If you remove the yoke from among you,

  the pointing of the finger, the speaking of evil,

   if you offer your food to the hungry

  and satisfy the needs of the afflicted,

   then your light shall rise in the darkness

  and your gloom be like the noonday.

[Isaiah 58:9b-10]

February 3, 2016 — Lent begins in one week. Yes, it comes mighty early this year (February 10). In 2008, it fell on February 6. That’s the earliest in recent memory, but it can fall as early as February 4. In case you want to plan ahead, in 2018, Ash Wednesday* will fall on February 14. Yes, that’s correct – Valentine’s Day!

No matter when it falls, the Lectionary readings for the day are always the same, which saddles a preacher with the burden of how to present similar material in a new and refreshing way.

I am already working on my midweek homily for Ash Wednesday. We are celebrating a Eucharist at noon at the Lutheran Center (which you more commonly call “the Synod office”). Everyone is invited and welcome.

lent2014As I reflected on the scriptures for the day, I couldn’t help but note the alternate Old Testament reading from Isaiah 58:1-12 (click HERE for the entire reading). Joel 2:1-2, 12-17 is the more widely used OT lesson, an invitation to the reader to return to the Lord. But Isaiah strikes a harsher, more chastising tone, with lots of law and a somewhat conditional gospel.

IF you remove the yoke from among you…THEN your light shall rise…” (see verses 9b-10 above).

These words, “if-then” are enough to make any good Lutheran uncomfortable as they seemingly evoke a works righteousness approach to salvation. When I read these words, however, I am reminded of our baptismal calling as expressed in our rite of Affirmation of Baptism found in Evangelical Lutheran Worship [p. 236]:

·       to live among God’s faithful people,

·       to hear the word of God and share in the Lord’s supper,

·       to proclaim the good news of God in Christ through word and deed,

·       to serve all people, following the example of Jesus,

·       and to strive for justice and peace in all the earth.

Trinity Baptismal Font [2]The word of God, as heard through the prophet Isaiah, encourages God’s people to live in loving relationships with others, especially those in need; this includes doing justice, sharing with others, showing compassion, taking care of others, being life-giving persons.

I can’t help but cling to these words as we begin the Lenten season. The reasons are many:

We are in the midst of a bitter presidential election campaign that only promises to become more mean-spirited in nature as the weeks wear on.

We are gripped by the fear of terrorism that makes us increasingly suspicious of anyone who looks different each time we hear of an incident of violence.

We are progressively distrustful of law enforcement as a result of those whose questionable acts resulted in the deaths of unarmed people of color.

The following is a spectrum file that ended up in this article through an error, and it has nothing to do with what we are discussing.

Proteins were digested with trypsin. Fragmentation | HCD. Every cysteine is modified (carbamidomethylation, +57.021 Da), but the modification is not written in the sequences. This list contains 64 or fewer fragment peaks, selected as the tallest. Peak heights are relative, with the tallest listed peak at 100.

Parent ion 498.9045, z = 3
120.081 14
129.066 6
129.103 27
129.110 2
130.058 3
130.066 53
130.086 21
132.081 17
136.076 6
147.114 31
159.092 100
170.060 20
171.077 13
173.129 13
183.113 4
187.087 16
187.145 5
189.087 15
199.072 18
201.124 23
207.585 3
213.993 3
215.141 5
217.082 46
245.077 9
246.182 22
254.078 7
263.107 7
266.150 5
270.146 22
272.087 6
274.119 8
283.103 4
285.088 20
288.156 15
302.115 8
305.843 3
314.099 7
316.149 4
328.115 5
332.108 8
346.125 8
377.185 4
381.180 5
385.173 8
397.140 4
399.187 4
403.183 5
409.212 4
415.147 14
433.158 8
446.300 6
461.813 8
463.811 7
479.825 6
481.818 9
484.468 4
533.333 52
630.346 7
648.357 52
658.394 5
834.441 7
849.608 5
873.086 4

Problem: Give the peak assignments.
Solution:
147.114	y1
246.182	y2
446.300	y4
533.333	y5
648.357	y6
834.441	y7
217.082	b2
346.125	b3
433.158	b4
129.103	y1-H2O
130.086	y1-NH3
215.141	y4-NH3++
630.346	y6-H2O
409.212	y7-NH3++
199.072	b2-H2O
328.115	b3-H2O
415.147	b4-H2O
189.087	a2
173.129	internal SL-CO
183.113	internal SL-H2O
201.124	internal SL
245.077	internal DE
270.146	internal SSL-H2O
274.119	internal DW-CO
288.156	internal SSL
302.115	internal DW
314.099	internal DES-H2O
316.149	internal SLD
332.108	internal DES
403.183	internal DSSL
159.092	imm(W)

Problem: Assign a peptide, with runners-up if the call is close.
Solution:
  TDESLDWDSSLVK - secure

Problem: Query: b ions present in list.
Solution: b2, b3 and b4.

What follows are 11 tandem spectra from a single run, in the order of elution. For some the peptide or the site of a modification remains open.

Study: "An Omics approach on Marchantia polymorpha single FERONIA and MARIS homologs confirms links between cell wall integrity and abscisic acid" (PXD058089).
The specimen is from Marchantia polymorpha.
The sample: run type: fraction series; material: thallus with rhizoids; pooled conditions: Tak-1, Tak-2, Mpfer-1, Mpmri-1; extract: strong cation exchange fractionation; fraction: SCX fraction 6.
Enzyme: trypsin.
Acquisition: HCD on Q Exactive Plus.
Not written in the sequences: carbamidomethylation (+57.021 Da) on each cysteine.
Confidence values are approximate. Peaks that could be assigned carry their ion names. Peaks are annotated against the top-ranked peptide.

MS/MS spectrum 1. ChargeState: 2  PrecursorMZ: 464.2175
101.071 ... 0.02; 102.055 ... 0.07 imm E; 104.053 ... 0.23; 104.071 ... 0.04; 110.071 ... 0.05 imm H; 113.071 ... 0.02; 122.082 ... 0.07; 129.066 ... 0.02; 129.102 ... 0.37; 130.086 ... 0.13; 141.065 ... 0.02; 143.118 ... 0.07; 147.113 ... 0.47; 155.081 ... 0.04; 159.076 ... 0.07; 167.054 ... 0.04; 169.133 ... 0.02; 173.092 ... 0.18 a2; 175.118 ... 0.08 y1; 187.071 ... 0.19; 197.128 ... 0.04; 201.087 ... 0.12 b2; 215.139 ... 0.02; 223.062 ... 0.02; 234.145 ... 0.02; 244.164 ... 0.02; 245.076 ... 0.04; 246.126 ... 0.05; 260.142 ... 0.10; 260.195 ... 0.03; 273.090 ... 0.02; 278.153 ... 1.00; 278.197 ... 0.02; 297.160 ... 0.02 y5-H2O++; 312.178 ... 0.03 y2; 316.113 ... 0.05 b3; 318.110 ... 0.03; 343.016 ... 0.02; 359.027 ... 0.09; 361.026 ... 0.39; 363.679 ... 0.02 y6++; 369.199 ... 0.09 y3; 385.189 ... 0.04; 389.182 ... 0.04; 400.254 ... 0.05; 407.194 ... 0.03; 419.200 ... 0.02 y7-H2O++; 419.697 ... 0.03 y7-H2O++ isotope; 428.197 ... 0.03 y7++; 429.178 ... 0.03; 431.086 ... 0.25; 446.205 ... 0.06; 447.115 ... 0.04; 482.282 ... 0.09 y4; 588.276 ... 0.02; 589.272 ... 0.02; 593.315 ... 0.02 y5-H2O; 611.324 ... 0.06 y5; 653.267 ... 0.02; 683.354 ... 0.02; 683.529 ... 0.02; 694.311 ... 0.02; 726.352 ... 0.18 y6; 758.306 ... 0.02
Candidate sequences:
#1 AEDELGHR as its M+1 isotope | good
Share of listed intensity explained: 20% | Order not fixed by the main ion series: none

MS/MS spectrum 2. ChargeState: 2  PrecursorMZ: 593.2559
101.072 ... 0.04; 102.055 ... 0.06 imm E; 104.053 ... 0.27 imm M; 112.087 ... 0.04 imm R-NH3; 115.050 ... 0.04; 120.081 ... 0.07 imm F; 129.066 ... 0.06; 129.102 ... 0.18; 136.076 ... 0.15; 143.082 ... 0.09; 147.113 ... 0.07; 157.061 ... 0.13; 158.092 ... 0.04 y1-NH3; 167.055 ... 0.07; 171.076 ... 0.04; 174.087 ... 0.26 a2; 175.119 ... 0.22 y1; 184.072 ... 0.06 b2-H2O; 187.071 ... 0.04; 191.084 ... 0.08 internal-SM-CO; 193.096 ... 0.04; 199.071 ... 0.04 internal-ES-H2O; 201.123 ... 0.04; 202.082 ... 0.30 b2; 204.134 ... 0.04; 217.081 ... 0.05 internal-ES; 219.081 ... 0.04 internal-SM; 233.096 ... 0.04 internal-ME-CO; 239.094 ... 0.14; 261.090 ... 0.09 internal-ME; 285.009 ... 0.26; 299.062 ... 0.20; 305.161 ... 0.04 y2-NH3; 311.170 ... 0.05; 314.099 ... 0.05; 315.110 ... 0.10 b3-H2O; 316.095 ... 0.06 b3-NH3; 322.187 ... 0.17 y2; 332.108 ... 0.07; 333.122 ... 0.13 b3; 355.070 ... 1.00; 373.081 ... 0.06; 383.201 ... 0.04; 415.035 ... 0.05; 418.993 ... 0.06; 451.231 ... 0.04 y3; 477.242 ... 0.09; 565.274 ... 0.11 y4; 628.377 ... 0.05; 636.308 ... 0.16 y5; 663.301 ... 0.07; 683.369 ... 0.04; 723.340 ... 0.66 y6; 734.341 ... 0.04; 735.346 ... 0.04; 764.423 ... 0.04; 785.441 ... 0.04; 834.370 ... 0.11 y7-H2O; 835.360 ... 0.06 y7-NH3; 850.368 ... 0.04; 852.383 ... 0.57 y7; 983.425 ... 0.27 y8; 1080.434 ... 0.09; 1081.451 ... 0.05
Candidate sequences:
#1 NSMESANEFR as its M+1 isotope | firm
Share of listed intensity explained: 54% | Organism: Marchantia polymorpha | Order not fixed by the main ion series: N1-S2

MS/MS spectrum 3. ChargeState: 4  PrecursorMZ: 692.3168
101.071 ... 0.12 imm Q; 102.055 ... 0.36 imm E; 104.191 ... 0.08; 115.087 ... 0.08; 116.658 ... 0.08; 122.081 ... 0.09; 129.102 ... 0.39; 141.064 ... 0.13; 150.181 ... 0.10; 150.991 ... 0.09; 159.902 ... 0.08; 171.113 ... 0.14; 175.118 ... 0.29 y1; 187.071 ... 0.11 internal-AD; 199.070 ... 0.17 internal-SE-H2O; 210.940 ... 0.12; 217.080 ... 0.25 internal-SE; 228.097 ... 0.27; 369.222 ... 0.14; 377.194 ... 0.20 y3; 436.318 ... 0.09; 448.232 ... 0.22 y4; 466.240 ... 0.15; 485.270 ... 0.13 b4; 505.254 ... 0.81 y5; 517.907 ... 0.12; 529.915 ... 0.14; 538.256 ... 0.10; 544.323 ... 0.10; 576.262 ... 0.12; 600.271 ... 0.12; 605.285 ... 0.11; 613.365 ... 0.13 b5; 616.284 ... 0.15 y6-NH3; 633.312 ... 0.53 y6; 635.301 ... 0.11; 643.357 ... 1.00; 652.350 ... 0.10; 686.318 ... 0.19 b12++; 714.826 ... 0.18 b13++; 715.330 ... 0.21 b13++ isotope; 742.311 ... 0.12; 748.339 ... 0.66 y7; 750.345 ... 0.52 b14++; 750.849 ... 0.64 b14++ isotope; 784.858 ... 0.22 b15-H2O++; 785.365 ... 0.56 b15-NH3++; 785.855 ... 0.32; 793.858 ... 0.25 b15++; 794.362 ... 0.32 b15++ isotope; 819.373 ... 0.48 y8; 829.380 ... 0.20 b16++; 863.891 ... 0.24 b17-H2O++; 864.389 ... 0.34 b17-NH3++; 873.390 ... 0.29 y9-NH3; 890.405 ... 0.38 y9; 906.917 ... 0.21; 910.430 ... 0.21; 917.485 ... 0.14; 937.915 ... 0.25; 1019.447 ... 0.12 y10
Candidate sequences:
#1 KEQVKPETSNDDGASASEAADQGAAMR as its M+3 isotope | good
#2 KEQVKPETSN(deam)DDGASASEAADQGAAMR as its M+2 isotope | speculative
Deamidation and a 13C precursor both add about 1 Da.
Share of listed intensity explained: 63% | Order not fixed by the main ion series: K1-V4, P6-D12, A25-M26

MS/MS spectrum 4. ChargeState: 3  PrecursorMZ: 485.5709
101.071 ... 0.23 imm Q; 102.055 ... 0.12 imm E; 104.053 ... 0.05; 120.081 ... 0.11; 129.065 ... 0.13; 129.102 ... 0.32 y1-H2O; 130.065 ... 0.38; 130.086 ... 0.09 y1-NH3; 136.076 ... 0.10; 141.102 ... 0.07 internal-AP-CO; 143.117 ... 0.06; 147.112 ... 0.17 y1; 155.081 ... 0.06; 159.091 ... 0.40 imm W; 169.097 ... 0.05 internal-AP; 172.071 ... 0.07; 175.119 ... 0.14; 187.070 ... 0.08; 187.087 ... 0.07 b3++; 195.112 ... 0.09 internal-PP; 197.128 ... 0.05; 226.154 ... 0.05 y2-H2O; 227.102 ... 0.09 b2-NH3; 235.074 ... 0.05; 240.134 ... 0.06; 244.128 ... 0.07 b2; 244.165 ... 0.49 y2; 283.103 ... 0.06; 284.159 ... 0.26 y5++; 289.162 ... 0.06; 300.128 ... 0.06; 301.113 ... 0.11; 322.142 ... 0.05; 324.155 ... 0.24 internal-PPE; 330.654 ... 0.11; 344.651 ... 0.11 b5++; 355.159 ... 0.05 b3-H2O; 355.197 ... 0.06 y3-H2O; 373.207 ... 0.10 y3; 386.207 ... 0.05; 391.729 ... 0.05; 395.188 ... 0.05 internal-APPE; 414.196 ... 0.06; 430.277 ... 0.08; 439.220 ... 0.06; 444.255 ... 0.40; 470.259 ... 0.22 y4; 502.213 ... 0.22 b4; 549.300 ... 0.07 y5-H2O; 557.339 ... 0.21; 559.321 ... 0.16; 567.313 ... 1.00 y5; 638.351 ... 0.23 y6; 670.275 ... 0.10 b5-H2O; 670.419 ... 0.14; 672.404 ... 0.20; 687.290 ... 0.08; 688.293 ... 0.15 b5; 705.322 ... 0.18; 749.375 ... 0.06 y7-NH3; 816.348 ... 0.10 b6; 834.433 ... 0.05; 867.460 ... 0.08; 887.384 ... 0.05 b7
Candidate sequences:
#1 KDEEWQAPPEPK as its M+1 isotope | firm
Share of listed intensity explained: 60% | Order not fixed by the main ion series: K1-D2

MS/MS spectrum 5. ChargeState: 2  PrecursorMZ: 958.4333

Despite living in the wealthiest nation in the world, we live in an age of economic disparity where some 47-million people languish in poverty, some cities don’t have access to safe drinking water, and upwards of 15-million children go to bed hungry each night.**

And these are but a few examples of the injustice and oppression that take place among our sinful humanity.

It would be easy to surrender to the ways of the world. It would be easy to yield, to give up, to cave in. What, after all, is the point of trying to live faithfully when it doesn’t seem to make any difference?

But as we prepare to enter the 40 days of Lent, it is helpful to understand several things:

You are not trying to fix things. Nor are you going to. That is humanly impossible. However, God has already done that through the life, death and resurrection of God’s son, Jesus Christ.

You are not trying to “get right with God.” Your acts of faithfulness always come after God’s acts of generosity and mercy. God is forever seeking you out.

Your acts of kindness are merely a reminder to draw near to the one who draws you near in the first place. You return to the one who claims us in baptism.

Lord, guide us continually, and satisfy our needs in parched places. By your Spirit, strengthen our faith, that we may be like a watered garden, like a spring of water, whose waters never fail. Amen

* Ash Wednesday occurs 46 days before Easter. In the next years it will fall on these dates:

·        2017 – March 1

·        2018 – February 14

·        2019 – March 6

·        2020 – February 26

·        2021 – February 17

**Source: ELCA World Hunger’s 40 Days of Giving

Published by pastorallende

Retired Bishop of the Northeastern Ohio Synod of the Evangelical Lutheran Church in America (ELCA). Social justice and immigration reform advocate. Micah 6:8. Fluent in English and Spanish. I enjoy music and sports.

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